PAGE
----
FORT PIERCE, Fla. — Standing inside a locked backyard with debris from a burning house falling around him was not how Fort Pierce Police trainee Patrick Seidel imagined his last day of training before becoming a police officer.
About 8:18 a.m. Tuesday, Seidel and his training Officer Jesse Streeter responded to a fire in the 600 block of South 11th Streets where flames were shooting from the roof and the house was full of smoke.
Homeowner Tom Adams, his wife Mary and their daughter Rebecca were preparing to take the dog to a veterinarian and then drive to Sanford for a niece's birthday party when the fire occurred. Rebecca grabbed the two cats and ran out the house.
Before rescue crews arrived, Tom Adams went to the roof to spray the flames with a fire extinguisher.
However, the fire quickly spread through the interior walls of the 75-year old, two-story, wood frame house near Fort Pierce Magnet School of the Arts. Dark, black smoke filled the home and backyard and fire separated Tom from his wife Mary Adams and their chocolate Labrador "Maddy," who were in the backyard.
"I couldn't get to her," he said.
Seidel, 27, was evacuating the remainder of the block when a St. Lucie County firefighter told him a woman was trapped in the backyard. Seidel climbed over the six-foot, concrete wall to rescue Mary and "Maddy."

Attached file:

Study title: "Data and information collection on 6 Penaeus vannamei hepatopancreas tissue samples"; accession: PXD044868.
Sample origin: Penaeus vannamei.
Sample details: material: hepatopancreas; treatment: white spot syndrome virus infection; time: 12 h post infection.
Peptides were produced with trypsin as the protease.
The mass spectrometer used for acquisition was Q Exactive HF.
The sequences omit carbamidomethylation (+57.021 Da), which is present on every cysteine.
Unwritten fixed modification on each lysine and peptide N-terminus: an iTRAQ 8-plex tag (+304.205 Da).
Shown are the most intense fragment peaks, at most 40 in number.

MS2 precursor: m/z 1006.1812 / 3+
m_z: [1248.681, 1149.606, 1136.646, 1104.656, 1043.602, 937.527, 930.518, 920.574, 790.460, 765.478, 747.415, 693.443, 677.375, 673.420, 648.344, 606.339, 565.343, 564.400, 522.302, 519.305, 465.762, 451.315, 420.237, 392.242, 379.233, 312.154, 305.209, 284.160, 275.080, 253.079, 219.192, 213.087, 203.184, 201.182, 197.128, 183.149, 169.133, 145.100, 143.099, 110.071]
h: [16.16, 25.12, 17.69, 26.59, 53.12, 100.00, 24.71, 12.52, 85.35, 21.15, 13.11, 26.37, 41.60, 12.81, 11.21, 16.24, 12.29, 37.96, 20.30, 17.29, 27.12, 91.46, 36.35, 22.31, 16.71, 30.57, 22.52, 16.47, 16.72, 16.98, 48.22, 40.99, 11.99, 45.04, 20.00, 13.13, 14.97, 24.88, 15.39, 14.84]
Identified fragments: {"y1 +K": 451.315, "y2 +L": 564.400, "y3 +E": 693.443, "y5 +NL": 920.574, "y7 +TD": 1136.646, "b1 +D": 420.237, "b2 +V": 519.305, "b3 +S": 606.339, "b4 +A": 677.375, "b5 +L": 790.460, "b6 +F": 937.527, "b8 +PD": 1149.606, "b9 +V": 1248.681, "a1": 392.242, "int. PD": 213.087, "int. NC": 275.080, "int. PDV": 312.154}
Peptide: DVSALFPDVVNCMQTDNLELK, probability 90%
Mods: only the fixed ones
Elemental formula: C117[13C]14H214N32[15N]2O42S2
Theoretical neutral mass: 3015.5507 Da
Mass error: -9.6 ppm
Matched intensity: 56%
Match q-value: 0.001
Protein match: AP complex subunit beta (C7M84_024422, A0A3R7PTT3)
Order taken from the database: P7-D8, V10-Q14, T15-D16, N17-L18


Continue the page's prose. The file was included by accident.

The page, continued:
While hearing the crackle and pop of the fire and flaming debris on the ground, Seidel use his baton to pry the padlock off the gate. When that didn't work, he scanned the backyard and spotted a ladder, which he set against the wall for Mary to climb over.
One problem: Mary refused to leave Maddy.
Seidel persuaded Mary to leave by volunteering to stay behind with the dog. After Mary climbed over the wall, firefighters came with bolt cutters and removed the padlock, freeing Seidel and Maddy.
Rebecca was treated and released from the hospital for smoke inhalation. No other injures were reported.
Fire damage was contained to a guest bedroom and on Wednesday contractors were on the scene removing burned debris.
Tom Adams chuckled after learning the rescued occurred on Seidel's last day of training.
"We're grateful for his help," Adams said. "I think he will do just fine."
After the rescue Seidel learned he passed field training and is officially Officer Seidel.
"We're impressed by how he handled himself. It's not every day that someone with training would face something like that," said Streeter, an 11-year veteran of the department.
Seidel, a graduate of Port St. Lucie High School, brushes off praise.
"I'm sure I was doing what another officer would have done in the same circumstance," he said.